In the heart of San Francisco, thousands of spectators frequently pack themselves into Aerial Sports League events, eager to see what all the buzz is about. The buzz, in this case, comes from drone propellers, as pilots of all ages fly their tiny aircraft in a variety of settings.
“It’s kind of like a sci-fi carnival,” said Marque Cornblatt, co-founder and CEO of the Aerial Sports League, or ASL. “We just create this really fun, family-friendly environment where there’s something for everyone.”
Attendees can watch experienced pilots race their drones through neon gates at breakneck speeds. They can put on a pair of first-person-view goggles and see what it’s like from the drone’s perspective. They can even undergo training and fly a drone themselves. And, if that’s not exciting enough, they can watch a drone cage fight.
That’s right, spectators can witness two drones going head to head in a fight for aerial dominance. Think of it as a flying version of BattleBots or a Thunderdome with drones — two drones enter; one drone leaves. The goal of the game — commonly referred to as “drone combat” — is to knock the opponent’s drone to the ground three times in a five-minute timeframe. Competitors have 90 seconds to fix their drones when they get knocked down, and they can attack the other drone using brute force or by employing safe weaponry like net launchers or dangling fishing wire.
Drone combat has been a staple of ASL since its humble beginnings six years ago, and it has become one of the most popular aspects of the organization’s events. Largely thanks to drone combat, Cornblatt says ASL is nearing a million cumulative spectators. But just when drone combat was taking off, a series of bills in the California State Legislature threatened to kill the sport entirely.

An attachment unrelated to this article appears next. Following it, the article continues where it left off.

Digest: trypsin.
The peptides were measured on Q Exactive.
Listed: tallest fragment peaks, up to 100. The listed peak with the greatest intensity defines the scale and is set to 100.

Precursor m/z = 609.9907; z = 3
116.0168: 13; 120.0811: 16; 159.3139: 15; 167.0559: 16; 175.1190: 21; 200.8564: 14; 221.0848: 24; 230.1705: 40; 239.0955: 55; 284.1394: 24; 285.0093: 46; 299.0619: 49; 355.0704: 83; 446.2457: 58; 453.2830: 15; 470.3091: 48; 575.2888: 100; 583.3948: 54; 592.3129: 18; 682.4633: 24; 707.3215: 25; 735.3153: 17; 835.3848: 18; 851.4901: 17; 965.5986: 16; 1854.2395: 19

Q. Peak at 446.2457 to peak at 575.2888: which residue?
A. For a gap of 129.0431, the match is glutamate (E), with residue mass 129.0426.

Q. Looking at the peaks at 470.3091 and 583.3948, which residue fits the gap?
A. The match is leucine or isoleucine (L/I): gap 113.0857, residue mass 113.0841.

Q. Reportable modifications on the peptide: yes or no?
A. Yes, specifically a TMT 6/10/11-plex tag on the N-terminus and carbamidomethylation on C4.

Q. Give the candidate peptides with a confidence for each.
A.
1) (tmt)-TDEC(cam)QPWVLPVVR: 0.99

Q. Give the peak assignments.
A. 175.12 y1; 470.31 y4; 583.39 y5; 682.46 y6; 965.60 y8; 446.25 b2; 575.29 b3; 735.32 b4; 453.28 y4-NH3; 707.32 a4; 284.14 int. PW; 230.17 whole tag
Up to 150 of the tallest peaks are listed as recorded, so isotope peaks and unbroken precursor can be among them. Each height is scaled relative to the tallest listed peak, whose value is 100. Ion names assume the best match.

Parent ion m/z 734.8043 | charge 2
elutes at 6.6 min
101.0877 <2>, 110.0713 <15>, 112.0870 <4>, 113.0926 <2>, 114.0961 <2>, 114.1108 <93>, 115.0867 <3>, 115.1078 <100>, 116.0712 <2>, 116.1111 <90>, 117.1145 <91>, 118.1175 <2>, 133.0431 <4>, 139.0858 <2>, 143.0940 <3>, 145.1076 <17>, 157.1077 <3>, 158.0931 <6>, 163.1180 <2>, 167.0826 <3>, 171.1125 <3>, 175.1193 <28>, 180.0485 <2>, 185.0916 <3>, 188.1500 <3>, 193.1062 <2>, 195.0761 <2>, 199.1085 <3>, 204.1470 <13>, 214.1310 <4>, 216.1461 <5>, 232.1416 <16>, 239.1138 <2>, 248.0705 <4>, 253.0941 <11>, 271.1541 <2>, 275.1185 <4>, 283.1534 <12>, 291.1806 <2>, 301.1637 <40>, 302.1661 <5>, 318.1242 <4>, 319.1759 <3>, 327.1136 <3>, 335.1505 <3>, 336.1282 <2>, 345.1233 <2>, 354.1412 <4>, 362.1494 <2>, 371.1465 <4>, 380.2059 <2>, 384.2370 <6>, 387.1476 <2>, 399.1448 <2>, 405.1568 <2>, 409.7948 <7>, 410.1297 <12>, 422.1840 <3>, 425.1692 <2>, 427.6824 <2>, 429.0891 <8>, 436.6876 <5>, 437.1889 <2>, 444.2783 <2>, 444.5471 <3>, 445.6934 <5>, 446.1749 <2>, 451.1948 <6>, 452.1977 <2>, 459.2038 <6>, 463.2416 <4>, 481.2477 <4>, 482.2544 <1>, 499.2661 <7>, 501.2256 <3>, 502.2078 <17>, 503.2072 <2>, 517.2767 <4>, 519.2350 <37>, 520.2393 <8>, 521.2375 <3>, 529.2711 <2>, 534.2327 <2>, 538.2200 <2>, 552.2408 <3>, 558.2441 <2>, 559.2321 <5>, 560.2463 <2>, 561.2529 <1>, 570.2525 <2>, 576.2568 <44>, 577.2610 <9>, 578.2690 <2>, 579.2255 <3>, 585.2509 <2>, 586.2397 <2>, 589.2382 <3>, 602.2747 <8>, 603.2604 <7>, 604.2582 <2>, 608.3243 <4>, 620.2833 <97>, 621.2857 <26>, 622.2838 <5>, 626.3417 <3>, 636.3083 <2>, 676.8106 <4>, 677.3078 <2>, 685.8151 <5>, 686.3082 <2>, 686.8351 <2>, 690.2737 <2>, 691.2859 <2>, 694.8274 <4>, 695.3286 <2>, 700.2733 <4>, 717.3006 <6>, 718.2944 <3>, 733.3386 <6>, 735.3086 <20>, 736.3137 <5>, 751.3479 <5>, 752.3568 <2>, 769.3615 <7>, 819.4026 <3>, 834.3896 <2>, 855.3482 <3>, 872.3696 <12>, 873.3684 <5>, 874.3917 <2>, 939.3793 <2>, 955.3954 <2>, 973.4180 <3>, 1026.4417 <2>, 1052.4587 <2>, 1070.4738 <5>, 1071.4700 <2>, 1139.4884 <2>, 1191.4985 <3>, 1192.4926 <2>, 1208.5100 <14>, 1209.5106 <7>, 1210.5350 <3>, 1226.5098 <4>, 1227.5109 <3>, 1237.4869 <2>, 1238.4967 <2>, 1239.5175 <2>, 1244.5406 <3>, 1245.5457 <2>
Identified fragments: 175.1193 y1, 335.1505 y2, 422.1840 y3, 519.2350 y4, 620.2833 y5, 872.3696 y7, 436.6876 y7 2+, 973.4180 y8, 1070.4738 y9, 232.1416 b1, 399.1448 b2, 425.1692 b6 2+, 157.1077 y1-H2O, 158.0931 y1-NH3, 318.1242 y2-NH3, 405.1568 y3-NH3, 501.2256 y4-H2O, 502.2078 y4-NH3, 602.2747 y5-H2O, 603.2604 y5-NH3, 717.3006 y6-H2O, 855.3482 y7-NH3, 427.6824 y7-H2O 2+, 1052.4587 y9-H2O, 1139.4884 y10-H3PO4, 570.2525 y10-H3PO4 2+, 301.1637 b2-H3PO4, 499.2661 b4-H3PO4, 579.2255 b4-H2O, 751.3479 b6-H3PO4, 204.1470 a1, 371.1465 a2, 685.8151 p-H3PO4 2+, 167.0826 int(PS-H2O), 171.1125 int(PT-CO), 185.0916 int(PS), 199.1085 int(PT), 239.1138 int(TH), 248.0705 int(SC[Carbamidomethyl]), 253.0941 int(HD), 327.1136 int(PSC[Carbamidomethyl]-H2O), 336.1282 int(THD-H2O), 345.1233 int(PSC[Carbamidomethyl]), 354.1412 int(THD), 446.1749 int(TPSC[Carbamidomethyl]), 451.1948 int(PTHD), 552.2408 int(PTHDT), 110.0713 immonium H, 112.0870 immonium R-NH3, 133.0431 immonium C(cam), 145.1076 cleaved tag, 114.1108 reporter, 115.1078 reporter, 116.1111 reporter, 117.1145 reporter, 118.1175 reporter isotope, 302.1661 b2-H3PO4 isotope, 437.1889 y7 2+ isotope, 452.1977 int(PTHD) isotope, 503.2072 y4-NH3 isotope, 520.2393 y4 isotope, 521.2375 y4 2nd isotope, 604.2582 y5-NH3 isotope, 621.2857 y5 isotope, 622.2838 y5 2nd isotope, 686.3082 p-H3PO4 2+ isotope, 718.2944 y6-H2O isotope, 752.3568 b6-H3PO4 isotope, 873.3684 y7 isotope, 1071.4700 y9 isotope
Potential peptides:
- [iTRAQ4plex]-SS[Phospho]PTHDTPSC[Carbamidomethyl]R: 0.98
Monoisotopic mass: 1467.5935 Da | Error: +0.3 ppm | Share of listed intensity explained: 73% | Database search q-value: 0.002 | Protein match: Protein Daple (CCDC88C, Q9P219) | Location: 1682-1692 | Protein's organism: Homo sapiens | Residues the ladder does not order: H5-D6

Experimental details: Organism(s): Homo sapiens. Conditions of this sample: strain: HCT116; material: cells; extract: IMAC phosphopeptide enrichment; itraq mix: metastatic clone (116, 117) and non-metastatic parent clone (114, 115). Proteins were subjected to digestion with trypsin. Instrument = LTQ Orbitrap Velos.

The most recent of these bills was Senate Bill (SB) 347, which was introduced by Senator Hannah-Beth Jackson in February. SB-347 — also known as the “State Remote Piloted Aircraft Act” — would have restricted drone usage in California with several regulations, including a weaponization ban.
As written, the bill stated, “A person shall not weaponize a remote piloted aircraft or operate a weaponized remote piloted aircraft.” Since the bill didn’t list exceptions and didn’t specify exactly what “weaponize” means, the types of aircraft used in drone combat could have become illegal. It’s likely that the bill was never meant to apply to those kinds of drones, but the ambiguity of the bill’s wording put the whole sport at risk.
“The problem is we can’t rely on the interpretation of local law enforcement or government agencies to interpret those laws accurately or correctly,” Cornblatt said. “So, when it comes to a bill like this, it’s a potential nightmare scenario for an industry like ours. We could literally have a whole event set up and some sheriff or local representative could come by, and even though we’re indoors and we’re totally legal, they could potentially shut us down, even erroneously.”
In addition, Cornblatt says ASL prides itself on creating safe environments for spectators. The league’s drone combat events typically have walls of netting all around the arena so that the drones can’t impact the audience. On top of that, there are strict restrictions on the types of weapons that can be used. In an arena with simple netting, weapons like flamethrowers, chemicals, EMP devices, and airsoft guns would all be prohibited.
Regardless of the weaponry, Cornblatt says it’s not really about violence, but rather education. Through ASL, he and his partners perform hands-on drone training at parties and corporate events. They also hold drone construction and flight training workshops at Hiller Aviation Museum, and they teach similar classes to kids in the San Francisco Unified School District. The ultimate goal is to use drone combat to spark people’s interest in aeronautics, engineering, 3D printing, computer programming, and a number of other disciplines. But if SB-347 would have passed, it could have stifled ASL’s educational programs.